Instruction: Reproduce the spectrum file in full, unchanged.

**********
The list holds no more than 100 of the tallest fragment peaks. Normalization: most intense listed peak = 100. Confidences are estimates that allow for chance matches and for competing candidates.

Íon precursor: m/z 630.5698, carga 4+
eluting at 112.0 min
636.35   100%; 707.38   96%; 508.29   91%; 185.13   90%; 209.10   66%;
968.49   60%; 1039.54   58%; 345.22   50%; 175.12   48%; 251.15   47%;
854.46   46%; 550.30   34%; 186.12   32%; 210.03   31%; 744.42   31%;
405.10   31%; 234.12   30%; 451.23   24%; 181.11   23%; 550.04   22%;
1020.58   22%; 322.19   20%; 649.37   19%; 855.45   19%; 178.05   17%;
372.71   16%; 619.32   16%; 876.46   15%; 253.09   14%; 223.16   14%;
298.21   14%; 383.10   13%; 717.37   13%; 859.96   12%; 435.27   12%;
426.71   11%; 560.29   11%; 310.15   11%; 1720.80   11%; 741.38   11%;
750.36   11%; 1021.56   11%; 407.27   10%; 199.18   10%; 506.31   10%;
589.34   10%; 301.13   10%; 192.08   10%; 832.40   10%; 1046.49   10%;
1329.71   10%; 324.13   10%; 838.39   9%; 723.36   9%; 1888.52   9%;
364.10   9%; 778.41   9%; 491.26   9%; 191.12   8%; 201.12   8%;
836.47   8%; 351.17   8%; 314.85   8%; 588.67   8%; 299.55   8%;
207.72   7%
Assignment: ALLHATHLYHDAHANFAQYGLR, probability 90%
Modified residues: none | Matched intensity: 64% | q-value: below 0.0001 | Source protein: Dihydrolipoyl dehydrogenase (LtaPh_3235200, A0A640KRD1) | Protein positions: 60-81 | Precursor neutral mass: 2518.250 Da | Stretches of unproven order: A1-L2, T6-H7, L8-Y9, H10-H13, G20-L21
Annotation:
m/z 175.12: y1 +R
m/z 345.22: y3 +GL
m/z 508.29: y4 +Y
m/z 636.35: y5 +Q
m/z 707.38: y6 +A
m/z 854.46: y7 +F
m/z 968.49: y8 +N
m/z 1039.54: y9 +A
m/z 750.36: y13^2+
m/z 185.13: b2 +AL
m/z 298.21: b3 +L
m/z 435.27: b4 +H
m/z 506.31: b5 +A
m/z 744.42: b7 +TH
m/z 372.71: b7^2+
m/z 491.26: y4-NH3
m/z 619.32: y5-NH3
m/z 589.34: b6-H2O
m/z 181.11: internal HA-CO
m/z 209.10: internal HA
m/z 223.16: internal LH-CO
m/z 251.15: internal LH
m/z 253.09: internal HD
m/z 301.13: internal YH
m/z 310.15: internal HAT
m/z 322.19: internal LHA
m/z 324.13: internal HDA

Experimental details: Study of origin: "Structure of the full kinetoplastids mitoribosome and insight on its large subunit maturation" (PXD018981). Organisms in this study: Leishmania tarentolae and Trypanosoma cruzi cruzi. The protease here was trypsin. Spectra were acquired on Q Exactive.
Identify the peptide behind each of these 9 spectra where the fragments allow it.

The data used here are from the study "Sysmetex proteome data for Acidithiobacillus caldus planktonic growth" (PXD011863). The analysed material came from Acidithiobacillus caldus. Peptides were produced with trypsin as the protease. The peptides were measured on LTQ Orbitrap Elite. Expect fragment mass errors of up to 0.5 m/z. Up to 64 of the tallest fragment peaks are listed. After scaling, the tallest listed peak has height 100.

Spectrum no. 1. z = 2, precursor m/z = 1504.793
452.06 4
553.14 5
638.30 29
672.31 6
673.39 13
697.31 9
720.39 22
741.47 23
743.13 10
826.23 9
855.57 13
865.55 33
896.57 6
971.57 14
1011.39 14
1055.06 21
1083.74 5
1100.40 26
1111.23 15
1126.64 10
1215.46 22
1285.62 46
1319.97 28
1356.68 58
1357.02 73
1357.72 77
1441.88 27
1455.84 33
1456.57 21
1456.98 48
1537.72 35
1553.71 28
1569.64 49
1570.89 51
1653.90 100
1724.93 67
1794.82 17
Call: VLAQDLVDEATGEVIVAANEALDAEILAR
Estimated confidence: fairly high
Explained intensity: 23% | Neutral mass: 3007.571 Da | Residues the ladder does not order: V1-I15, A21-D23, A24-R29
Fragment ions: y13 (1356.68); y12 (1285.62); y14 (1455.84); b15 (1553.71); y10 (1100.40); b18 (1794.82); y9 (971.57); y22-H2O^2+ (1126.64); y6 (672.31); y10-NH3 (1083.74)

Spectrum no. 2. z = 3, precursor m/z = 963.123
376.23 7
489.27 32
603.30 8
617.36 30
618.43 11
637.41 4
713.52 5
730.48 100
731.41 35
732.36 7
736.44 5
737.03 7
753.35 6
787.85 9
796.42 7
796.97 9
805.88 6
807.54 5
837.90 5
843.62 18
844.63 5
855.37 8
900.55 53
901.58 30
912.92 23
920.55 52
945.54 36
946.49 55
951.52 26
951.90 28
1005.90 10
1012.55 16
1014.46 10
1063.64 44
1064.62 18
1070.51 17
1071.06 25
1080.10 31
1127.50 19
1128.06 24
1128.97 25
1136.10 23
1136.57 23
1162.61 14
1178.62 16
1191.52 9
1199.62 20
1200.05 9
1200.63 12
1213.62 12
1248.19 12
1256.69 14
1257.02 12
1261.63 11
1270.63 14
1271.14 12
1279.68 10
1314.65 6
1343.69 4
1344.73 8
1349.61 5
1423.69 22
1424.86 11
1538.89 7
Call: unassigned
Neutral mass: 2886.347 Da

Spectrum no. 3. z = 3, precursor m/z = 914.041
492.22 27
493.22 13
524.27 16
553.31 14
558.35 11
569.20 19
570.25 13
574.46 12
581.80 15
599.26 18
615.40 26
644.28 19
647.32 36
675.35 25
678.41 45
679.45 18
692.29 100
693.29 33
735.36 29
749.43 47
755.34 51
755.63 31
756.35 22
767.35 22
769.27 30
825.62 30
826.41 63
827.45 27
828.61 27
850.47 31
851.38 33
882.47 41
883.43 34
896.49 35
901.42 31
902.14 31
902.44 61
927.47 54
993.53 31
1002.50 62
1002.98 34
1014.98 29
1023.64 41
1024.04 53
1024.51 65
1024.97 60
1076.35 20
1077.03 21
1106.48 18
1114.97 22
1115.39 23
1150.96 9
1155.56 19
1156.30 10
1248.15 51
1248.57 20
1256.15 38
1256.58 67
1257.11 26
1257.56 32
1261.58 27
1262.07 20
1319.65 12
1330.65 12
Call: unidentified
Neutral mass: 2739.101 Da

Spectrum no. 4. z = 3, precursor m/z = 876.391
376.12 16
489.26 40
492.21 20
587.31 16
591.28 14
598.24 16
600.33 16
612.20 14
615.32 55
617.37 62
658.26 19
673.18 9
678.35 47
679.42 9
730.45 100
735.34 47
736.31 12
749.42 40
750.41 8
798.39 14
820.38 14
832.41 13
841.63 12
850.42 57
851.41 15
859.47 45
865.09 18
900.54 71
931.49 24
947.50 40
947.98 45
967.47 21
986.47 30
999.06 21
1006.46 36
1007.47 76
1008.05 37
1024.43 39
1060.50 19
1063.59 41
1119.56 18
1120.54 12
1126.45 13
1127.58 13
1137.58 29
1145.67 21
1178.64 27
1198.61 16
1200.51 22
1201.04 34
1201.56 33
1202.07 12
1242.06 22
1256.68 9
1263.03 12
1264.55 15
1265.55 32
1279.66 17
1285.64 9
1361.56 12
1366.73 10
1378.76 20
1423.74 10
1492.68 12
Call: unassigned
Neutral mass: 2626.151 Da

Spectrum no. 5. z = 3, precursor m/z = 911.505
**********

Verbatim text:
The list holds no more than 100 of the tallest fragment peaks. Normalization: most intense listed peak = 100. Confidences are estimates that allow for chance matches and for competing candidates.

Íon precursor: m/z 630.5698, carga 4+
eluting at 112.0 min
636.35   100%; 707.38   96%; 508.29   91%; 185.13   90%; 209.10   66%;
968.49   60%; 1039.54   58%; 345.22   50%; 175.12   48%; 251.15   47%;
854.46   46%; 550.30   34%; 186.12   32%; 210.03   31%; 744.42   31%;
405.10   31%; 234.12   30%; 451.23   24%; 181.11   23%; 550.04   22%;
1020.58   22%; 322.19   20%; 649.37   19%; 855.45   19%; 178.05   17%;
372.71   16%; 619.32   16%; 876.46   15%; 253.09   14%; 223.16   14%;
298.21   14%; 383.10   13%; 717.37   13%; 859.96   12%; 435.27   12%;
426.71   11%; 560.29   11%; 310.15   11%; 1720.80   11%; 741.38   11%;
750.36   11%; 1021.56   11%; 407.27   10%; 199.18   10%; 506.31   10%;
589.34   10%; 301.13   10%; 192.08   10%; 832.40   10%; 1046.49   10%;
1329.71   10%; 324.13   10%; 838.39   9%; 723.36   9%; 1888.52   9%;
364.10   9%; 778.41   9%; 491.26   9%; 191.12   8%; 201.12   8%;
836.47   8%; 351.17   8%; 314.85   8%; 588.67   8%; 299.55   8%;
207.72   7%
Assignment: ALLHATHLYHDAHANFAQYGLR, probability 90%
Modified residues: none | Matched intensity: 64% | q-value: below 0.0001 | Source protein: Dihydrolipoyl dehydrogenase (LtaPh_3235200, A0A640KRD1) | Protein positions: 60-81 | Precursor neutral mass: 2518.250 Da | Stretches of unproven order: A1-L2, T6-H7, L8-Y9, H10-H13, G20-L21
Annotation:
m/z 175.12: y1 +R
m/z 345.22: y3 +GL
m/z 508.29: y4 +Y
m/z 636.35: y5 +Q
m/z 707.38: y6 +A
m/z 854.46: y7 +F
m/z 968.49: y8 +N
m/z 1039.54: y9 +A
m/z 750.36: y13^2+
m/z 185.13: b2 +AL
m/z 298.21: b3 +L
m/z 435.27: b4 +H
m/z 506.31: b5 +A
m/z 744.42: b7 +TH
m/z 372.71: b7^2+
m/z 491.26: y4-NH3
m/z 619.32: y5-NH3
m/z 589.34: b6-H2O
m/z 181.11: internal HA-CO
m/z 209.10: internal HA
m/z 223.16: internal LH-CO
m/z 251.15: internal LH
m/z 253.09: internal HD
m/z 301.13: internal YH
m/z 310.15: internal HAT
m/z 322.19: internal LHA
m/z 324.13: internal HDA

Experimental details: Study of origin: "Structure of the full kinetoplastids mitoribosome and insight on its large subunit maturation" (PXD018981). Organisms in this study: Leishmania tarentolae and Trypanosoma cruzi cruzi. The protease here was trypsin. Spectra were acquired on Q Exactive.
Identify the peptide behind each of these 9 spectra where the fragments allow it.

The data used here are from the study "Sysmetex proteome data for Acidithiobacillus caldus planktonic growth" (PXD011863). The analysed material came from Acidithiobacillus caldus. Peptides were produced with trypsin as the protease. The peptides were measured on LTQ Orbitrap Elite. Expect fragment mass errors of up to 0.5 m/z. Up to 64 of the tallest fragment peaks are listed. After scaling, the tallest listed peak has height 100.

Spectrum no. 1. z = 2, precursor m/z = 1504.793
452.06 4
553.14 5
638.30 29
672.31 6
673.39 13
697.31 9
720.39 22
741.47 23
743.13 10
826.23 9
855.57 13
865.55 33
896.57 6
971.57 14
1011.39 14
1055.06 21
1083.74 5
1100.40 26
1111.23 15
1126.64 10
1215.46 22
1285.62 46
1319.97 28
1356.68 58
1357.02 73
1357.72 77
1441.88 27
1455.84 33
1456.57 21
1456.98 48
1537.72 35
1553.71 28
1569.64 49
1570.89 51
1653.90 100
1724.93 67
1794.82 17
Call: VLAQDLVDEATGEVIVAANEALDAEILAR
Estimated confidence: fairly high
Explained intensity: 23% | Neutral mass: 3007.571 Da | Residues the ladder does not order: V1-I15, A21-D23, A24-R29
Fragment ions: y13 (1356.68); y12 (1285.62); y14 (1455.84); b15 (1553.71); y10 (1100.40); b18 (1794.82); y9 (971.57); y22-H2O^2+ (1126.64); y6 (672.31); y10-NH3 (1083.74)

Spectrum no. 2. z = 3, precursor m/z = 963.123
376.23 7
489.27 32
603.30 8
617.36 30
618.43 11
637.41 4
713.52 5
730.48 100
731.41 35
732.36 7
736.44 5
737.03 7
753.35 6
787.85 9
796.42 7
796.97 9
805.88 6
807.54 5
837.90 5
843.62 18
844.63 5
855.37 8
900.55 53
901.58 30
912.92 23
920.55 52
945.54 36
946.49 55
951.52 26
951.90 28
1005.90 10
1012.55 16
1014.46 10
1063.64 44
1064.62 18
1070.51 17
1071.06 25
1080.10 31
1127.50 19
1128.06 24
1128.97 25
1136.10 23
1136.57 23
1162.61 14
1178.62 16
1191.52 9
1199.62 20
1200.05 9
1200.63 12
1213.62 12
1248.19 12
1256.69 14
1257.02 12
1261.63 11
1270.63 14
1271.14 12
1279.68 10
1314.65 6
1343.69 4
1344.73 8
1349.61 5
1423.69 22
1424.86 11
1538.89 7
Call: unassigned
Neutral mass: 2886.347 Da

Spectrum no. 3. z = 3, precursor m/z = 914.041
492.22 27
493.22 13
524.27 16
553.31 14
558.35 11
569.20 19
570.25 13
574.46 12
581.80 15
599.26 18
615.40 26
644.28 19
647.32 36
675.35 25
678.41 45
679.45 18
692.29 100
693.29 33
735.36 29
749.43 47
755.34 51
755.63 31
756.35 22
767.35 22
769.27 30
825.62 30
826.41 63
827.45 27
828.61 27
850.47 31
851.38 33
882.47 41
883.43 34
896.49 35
901.42 31
902.14 31
902.44 61
927.47 54
993.53 31
1002.50 62
1002.98 34
1014.98 29
1023.64 41
1024.04 53
1024.51 65
1024.97 60
1076.35 20
1077.03 21
1106.48 18
1114.97 22
1115.39 23
1150.96 9
1155.56 19
1156.30 10
1248.15 51
1248.57 20
1256.15 38
1256.58 67
1257.11 26
1257.56 32
1261.58 27
1262.07 20
1319.65 12
1330.65 12
Call: unidentified
Neutral mass: 2739.101 Da

Spectrum no. 4. z = 3, precursor m/z = 876.391
376.12 16
489.26 40
492.21 20
587.31 16
591.28 14
598.24 16
600.33 16
612.20 14
615.32 55
617.37 62
658.26 19
673.18 9
678.35 47
679.42 9
730.45 100
735.34 47
736.31 12
749.42 40
750.41 8
798.39 14
820.38 14
832.41 13
841.63 12
850.42 57
851.41 15
859.47 45
865.09 18
900.54 71
931.49 24
947.50 40
947.98 45
967.47 21
986.47 30
999.06 21
1006.46 36
1007.47 76
1008.05 37
1024.43 39
1060.50 19
1063.59 41
1119.56 18
1120.54 12
1126.45 13
1127.58 13
1137.58 29
1145.67 21
1178.64 27
1198.61 16
1200.51 22
1201.04 34
1201.56 33
1202.07 12
1242.06 22
1256.68 9
1263.03 12
1264.55 15
1265.55 32
1279.66 17
1285.64 9
1361.56 12
1366.73 10
1378.76 20
1423.74 10
1492.68 12
Call: unassigned
Neutral mass: 2626.151 Da

Spectrum no. 5. z = 3, precursor m/z = 911.505